Film » Geek Out

Geek Out

Grand Theft Woo



IMAGINE A VIRTUAL HONG KONG where you can steal cars, beat up thugs, and flee police cruisers. Imagine that this world offers a melee fighting engine that rivals the best beat-'em-ups ever made, and that you're routinely given the chance to impale foes on swordfish heads or slam some jerk's face through a million-gallon fish tank. Imagine that you then pick up one of the fish and proceed to beat the next guy to death with it. This, in sum, is what Sleeping Dogs is all about.

The game—which had been canceled two separate times by Activision before Square Enix decided to publish it—unfortunately bears the scars of its troubled development. United Front Games attempted to pare down the game from its original, more high-concept iteration, but players will still readily notice plot threads that go nowhere, characters who should play a bigger part in the game, and the occasional physics glitch. Normally this would be enough to sink a game, but despite its flaws Sleeping Dogs is incredibly fun and stylish. Did I mention that you can hijack moving cars by leaping from the driver's seat of one onto the back of another? Yeah, that's totally in there, and further impresses upon players that instead of attempting to meld Grand Theft Auto with John Woo, the developers of Sleeping Dogs were hoping to create a virtual Hong Kong action flick, with all the theatricality and over-the-top machismo that might suggest.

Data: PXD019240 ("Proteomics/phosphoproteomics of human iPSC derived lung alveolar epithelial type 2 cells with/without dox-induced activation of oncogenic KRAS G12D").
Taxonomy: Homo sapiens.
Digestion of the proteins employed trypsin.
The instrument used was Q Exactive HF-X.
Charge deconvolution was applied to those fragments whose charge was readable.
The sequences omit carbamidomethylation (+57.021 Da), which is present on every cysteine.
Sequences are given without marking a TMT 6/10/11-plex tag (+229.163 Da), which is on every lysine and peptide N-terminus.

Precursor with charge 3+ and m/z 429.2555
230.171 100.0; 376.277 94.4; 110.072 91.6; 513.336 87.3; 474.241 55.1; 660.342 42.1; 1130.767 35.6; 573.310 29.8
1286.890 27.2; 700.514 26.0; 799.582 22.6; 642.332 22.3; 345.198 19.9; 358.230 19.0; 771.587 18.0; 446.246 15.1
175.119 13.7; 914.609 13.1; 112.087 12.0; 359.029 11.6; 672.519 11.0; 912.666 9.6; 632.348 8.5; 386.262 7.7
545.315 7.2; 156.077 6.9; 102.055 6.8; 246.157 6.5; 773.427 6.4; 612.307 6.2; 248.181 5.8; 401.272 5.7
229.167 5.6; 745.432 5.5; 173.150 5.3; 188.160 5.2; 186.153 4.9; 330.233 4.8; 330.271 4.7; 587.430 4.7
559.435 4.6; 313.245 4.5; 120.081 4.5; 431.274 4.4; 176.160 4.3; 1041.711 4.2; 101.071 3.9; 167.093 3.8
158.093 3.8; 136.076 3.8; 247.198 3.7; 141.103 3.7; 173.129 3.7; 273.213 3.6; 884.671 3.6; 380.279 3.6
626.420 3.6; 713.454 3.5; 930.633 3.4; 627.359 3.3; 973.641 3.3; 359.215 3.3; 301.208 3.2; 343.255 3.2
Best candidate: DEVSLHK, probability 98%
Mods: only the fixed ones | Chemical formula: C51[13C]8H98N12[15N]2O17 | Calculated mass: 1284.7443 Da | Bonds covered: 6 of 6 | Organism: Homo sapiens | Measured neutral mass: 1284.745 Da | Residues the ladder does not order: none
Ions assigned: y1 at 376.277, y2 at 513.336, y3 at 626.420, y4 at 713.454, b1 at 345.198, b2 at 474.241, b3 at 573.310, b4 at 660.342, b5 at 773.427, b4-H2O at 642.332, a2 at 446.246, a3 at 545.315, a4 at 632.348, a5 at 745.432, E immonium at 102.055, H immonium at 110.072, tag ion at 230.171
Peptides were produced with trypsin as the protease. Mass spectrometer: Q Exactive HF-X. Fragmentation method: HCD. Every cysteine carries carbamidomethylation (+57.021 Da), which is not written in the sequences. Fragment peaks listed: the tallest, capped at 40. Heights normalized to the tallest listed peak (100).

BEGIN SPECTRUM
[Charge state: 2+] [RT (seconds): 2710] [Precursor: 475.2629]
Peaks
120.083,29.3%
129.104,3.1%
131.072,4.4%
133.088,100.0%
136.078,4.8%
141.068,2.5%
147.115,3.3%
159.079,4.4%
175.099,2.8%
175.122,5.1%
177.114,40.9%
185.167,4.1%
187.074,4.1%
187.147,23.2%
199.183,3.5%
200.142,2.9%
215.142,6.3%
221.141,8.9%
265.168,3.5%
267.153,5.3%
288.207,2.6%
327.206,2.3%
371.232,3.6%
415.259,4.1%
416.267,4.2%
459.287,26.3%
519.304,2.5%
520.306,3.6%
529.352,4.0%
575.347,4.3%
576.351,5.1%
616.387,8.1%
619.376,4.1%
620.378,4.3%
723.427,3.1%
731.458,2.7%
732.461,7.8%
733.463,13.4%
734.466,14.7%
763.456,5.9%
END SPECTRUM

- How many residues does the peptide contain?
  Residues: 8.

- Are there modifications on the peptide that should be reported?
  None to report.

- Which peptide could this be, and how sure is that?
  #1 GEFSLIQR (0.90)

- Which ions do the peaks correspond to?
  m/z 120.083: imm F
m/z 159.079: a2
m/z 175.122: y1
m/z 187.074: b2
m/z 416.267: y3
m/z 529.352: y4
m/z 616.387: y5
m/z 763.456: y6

If it weren't for the game's technical flaws, I'd easily put it above Grand Theft Auto IV. I'm still convinced that Saints Row: The Third is the most entertaining open-world game available, but Sleeping Dogs just offers so many cool and novel things to do: Swiping cars is old hat, but swiping a cop's gun as he's pointing it at you and leaving him bound with his own handcuffs? Unless you're Jackie Chan, that's new. And undeniably awesome.


Comments are closed.

Quantcast Quantcast